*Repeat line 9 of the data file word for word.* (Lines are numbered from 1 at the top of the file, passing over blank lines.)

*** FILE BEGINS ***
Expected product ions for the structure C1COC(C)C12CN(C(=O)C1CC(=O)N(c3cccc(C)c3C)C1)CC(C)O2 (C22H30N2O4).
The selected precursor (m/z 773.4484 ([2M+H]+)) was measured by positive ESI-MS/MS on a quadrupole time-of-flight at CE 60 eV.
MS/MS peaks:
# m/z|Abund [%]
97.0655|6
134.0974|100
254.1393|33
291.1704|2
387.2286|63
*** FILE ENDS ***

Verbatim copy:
387.2286|63